Glofitamab also gained conditional marketing authorisation in the EU in July 2023.
19th October 2023
The NHS will fast-track the bispecific antibody glofitamab (brand name Columvi) for treating relapsed or refractory (R/R) diffuse large B‑cell lymphoma (DLBCL) in adults after two or more systemic treatments following its recommendation by the National Institute for Health and Care Excellence (NICE).
Set to be made available in England ‘within weeks‘, glofitamab is the first off-the-shelf CD20xCD3 T-cell engaging bispecific antibody. Administered as an intravenous infusion, it works by encouraging healthy immune cells in the body to destroy the cancer cells.
While current DLBCL treatments such as CAR T therapies are provided in specialist centres across England, glofitamab can be offered at more cancer treatment sites across the country, improving timely access. It is thought that more than 700 people in England could benefit from the treatment.
NHS England’s Cancer Drug’s Fund Lead, Professor Peter Clark, said: ’The approval of this drug is great news for people living with an advanced and aggressive form of blood cancer, who are set to benefit from this new treatment.
’Not only does it provide a potentially life-saving option for patients who may have not responded to CAR T therapy, it is also an alternative for some CAR T eligible patients who choose instead to have glofitamab closer to home.
’This is the latest in a long list of cutting-edge drugs available on the NHS to help people with cancer live a longer and better-quality life.’
Helen Knight, director of medicines evaluation at NICE, added: ‘We are committed to getting the best care to patients fast while ensuring good value for the taxpayer.
‘Advanced B-cell lymphoma is an aggressive form of blood cancer and can progress quickly. The sooner people can access the best treatment for them, the better chance they have of living for longer and improving their quality of life.
‘This is why it is such good news that our independent committee has found that glofitamab is clinically and cost effective for treating people with this advanced form of cancer, and we welcome the news that NHS England will make this available to patients quickly.‘
The NICE recommendation coincides with glofitamab receiving its license by the Medicines and Healthcare products Regulatory Agency and is based on the positive results obtained from the Phase 1/2 NP30179 study.
Of the 154 participants who received treatment, 39% (95% confidence interval [CI], 32 to 48) had a complete response at a median follow-up of 12.6 months.
The majority (78%) of complete responses were ongoing at 12 months. The 12-month progression-free survival was 37% (95% CI, 28 to 46).
The most common adverse event was cytokine release syndrome (CRS) (63%). Adverse events of grade 3 or higher occurred in 62% of the patients, with grade 3 or higher CRS in 4% and grade 3 or higher neurologic events in 3%. Discontinuation of glofitamab due to adverse events occurred in 9% of the patients.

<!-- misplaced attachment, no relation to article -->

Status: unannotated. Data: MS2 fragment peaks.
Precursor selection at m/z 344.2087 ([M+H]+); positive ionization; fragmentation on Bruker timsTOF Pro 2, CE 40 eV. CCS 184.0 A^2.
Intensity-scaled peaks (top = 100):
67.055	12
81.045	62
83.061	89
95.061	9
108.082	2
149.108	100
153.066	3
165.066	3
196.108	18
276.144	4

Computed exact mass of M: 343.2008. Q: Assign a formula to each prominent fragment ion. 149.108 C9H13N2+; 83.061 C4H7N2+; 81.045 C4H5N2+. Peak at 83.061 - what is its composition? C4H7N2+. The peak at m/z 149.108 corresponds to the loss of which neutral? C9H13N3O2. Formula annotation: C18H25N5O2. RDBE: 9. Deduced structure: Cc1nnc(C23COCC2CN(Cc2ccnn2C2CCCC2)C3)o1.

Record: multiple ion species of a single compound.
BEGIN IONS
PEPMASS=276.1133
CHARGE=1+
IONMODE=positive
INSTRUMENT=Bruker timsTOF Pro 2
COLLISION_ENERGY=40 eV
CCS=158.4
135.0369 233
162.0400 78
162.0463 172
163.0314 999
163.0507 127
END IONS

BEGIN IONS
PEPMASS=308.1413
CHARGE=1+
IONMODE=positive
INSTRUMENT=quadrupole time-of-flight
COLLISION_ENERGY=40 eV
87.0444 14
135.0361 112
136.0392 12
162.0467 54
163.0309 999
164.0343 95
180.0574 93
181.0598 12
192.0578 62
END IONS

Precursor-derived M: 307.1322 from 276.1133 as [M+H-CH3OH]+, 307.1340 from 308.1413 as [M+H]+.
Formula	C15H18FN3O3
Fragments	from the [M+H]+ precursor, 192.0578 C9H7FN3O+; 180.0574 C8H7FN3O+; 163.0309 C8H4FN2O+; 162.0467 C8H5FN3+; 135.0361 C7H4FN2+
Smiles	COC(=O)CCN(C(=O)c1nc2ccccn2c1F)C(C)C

Referring to the rollout of bispecific antibodies as a breakthrough for patients with lymphoma, Dr Wendy Osborne, an NHS consultant haematologist specialising in lymphoma at the Freeman Hospital in Newcastle, said: ‘Bispecific antibodies use the patient’s own white blood cells to attack and kill the lymphoma, a form of blood cancer. The antibody has two arms: one arm attaches to the cancer cell and the other to the patient’s own white blood cell, a T-cell.
‘By bringing these cells together, the patient’s own immune system is activated and kills the cancer cell and so chemotherapy is not required. Patients don’t have the side effects of chemotherapy and often feel well on this outpatient-based treatment.‘
Glofitamab gained conditional marketing authorisation in the EU in July 2023.
Earlier in 2023, glofitamab was found to induce a fast and durable complete response rate in patients with refractory mantle cell lymphoma.
27th January 2023
A T cell biomarker, represented by low levels of differentiated CD3+CD27–CD28– T cells before leukapheresis could serve as a novel marker to predict an individual’s response to CAR T cell therapy in those with relapsed/refractory diffuse large B cell lymphoma (DLBCL), according to a study by researchers from the Medical University of Vienna, Austria.
Chimeric antigen receptor (CAR) T cell therapy produces a durable response in patients with either relapsed or refractory DLBCL. However, trying to identify which groups of patients are likely to respond to therapy is difficult and currently based on lactate dehydrogenase after lymphodepletion, tumour volume and Eastern Cooperative Oncology Group performance status. Nevertheless, each of these three measures does not relate to the immune system. In the current study, the Austrian team looked at a particular T cell biomarker and made use of a matched group of healthy control patients for comparative purposes.
T cell biomarker and CAR T treatment response